Bobby Okereke's Perseverant Mentality

December 12, 2023

Athlete Studio

Following a recent practice session, a video began circulating on social media capturing the atmosphere in the Giants' locker room. While the majority of the team engaged in laughter and lighthearted moments, a keen observer would notice Bobby Okereke. Positioned on a chair in front of his locker, Okereke was focused, holding a tablet, and diligently scrutinizing footage from the practice session.

"For me, I guess it’s just peace of mind," Okereke told this past week. "Coming off the practice field, watching the film and seeing corrections for the day, what we did good, what we did bad, individually and collectively. I just try to be a student of the game and keep learning. So that when I’m playing on Sunday, I’m not thinking, I’m just reacting."

Okereke has been the best free agent signing for the New York Giants in more than a decade.

His presence can't be overstated, redefining the middle of a defense that for years has swung and missed in the quest to fill that void.

His leadership continues to emerge in what has been a challenging second season as head coach for Brian Daboll, filled with growing pains for a team that was in the playoffs last year. And Okereke's role in the development of those around him, second-year pro Micah McFadden in particular, has been significant.

Okereke is undoubtedly a centerpiece of the present, and given that he is only 27 years old and in the first year of a four-year contract worth $40 million, it’s fair to wonder where he will rank in franchise history in terms of production and overall play if this is just the beginning.

As improbable as it may seem right now, the Giants (4-8) could play their way back into the playoff picture over the final five weeks by, well, just winning games, and that starts Monday night against the Green Bay Packers (6-6), who currently own the seventh and final wild card spot in the NFC.

Okereke has the opportunity to be a driving force on the defensive side of the ball. He's the glue at the second level that weaves dominance from Lawrence and Thibodeaux's breakout with Xavier McKinney's recent outstanding play at safety on the back end.

“I’ve probably made some more highlight-worthy, splash plays in my career, but I just think, collectively, from a season campaign standpoint, this is the most impact I’ve had,” Okereke said. “What do I have? Nine TFLs (tackles for loss), 8 PBUs (pass breakups), 4 forced fumbles, 2 interceptions, 113 tackles – this is by far the best I’ve played up until this point.”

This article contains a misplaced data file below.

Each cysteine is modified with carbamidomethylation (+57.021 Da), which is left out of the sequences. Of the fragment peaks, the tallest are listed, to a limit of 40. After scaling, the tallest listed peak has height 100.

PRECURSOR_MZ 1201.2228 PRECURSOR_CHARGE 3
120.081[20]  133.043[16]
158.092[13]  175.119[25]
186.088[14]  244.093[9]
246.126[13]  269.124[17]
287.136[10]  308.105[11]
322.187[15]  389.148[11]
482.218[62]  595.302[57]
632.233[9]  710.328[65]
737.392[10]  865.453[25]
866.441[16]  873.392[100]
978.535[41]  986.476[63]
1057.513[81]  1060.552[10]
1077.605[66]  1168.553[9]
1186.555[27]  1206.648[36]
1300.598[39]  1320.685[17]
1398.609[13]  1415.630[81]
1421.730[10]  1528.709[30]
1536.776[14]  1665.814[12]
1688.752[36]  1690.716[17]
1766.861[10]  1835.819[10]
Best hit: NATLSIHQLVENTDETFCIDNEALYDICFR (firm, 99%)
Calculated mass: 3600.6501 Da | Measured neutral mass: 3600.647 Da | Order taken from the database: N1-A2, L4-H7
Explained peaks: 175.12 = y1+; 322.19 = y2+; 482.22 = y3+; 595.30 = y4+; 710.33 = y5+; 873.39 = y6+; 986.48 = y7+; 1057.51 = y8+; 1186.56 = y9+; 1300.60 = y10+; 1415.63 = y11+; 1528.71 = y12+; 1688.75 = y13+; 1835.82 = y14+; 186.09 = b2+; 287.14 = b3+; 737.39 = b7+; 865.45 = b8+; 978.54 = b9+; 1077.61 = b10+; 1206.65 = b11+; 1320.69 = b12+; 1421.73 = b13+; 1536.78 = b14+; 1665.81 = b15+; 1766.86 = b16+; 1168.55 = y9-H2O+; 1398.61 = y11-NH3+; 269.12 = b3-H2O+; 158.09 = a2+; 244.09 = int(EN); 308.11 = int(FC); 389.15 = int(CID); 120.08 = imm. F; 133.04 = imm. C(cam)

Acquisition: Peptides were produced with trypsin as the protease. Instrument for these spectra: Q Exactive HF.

Okereke tries to breathe life into the family mantra his parents instilled in their four children (Bobby and his three sisters): "Preparation, perseverance, persistence."

Dad Kingsley and Mom Sandra came to the United States from Nigeria, where they grew up in humble beginnings before immigrating to California "in search of the American dream," Bobby said.

Before football, Okereke developed a love for soccer and ultimately became an Eagle Scout through years of service and dedication. A connection with music was born when the Okerekes dropped off his two older sisters at choir practice, and the director wanted to know if Bobby could sing.

He could, and that quickly became another childhood passion, including a class trip to Carnegie Hall that helped foster lessons that laid the foundation for football success in high school and on the road to Stanford and eventually with the Indianapolis Colts as a 2019 third-round draft pick.

"With choir, you learn your single voice is not more important than anybody else’s," Okereke said. "It’s integral to the whole group."

Okereke has endured varying injuries to stay on the field this season, and not only that − he's played every snap, fighting through pain and discomfort, the latest coming when he cracked a pair of ribs in Washington and did not come off the field.

"At the end of the day as football players, we all can respect somebody playing at a high level, you know, and something in our business that’s coveted is elite players," teammate Darius Slayton said. "I think once you recognize somebody, especially a teammate, somebody like Bobby, that's new to our team as an elite player, his influence grows, his leadership grows."

Solving Packers quarterback Jordan Love is the next challenge, and Okereke is ready for the challenge.

"Being a leader on this team, with such a young team, just trying to keep my focus forward and keep it narrow, keep a narrow focus," Okereke said. "I’m just focused on these last five games, we have this opportunity ahead of us."

Okereke has already earned the right to command respect from his teammates, one play at a time.

“He’s Batman for sure,” McFadden told with a laugh. “It’s just a mindset he brings, and I think our defense is playing to his level right now. He’s a cerebral player and it shows itself all the time. There are points in the game where we’re having a conversation on the field about what’s coming next. I’ve heard him call out plays, multiple times, and he’s spot on. He understands the game and his play speaks to that. It's easy to follow his lead.”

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